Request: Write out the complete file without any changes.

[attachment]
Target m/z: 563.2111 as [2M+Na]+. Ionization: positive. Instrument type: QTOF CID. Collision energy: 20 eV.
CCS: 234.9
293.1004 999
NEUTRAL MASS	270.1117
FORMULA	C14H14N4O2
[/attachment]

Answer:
Target m/z: 563.2111 as [2M+Na]+. Ionization: positive. Instrument type: QTOF CID. Collision energy: 20 eV.
CCS: 234.9
293.1004 999
NEUTRAL MASS	270.1117
FORMULA	C14H14N4O2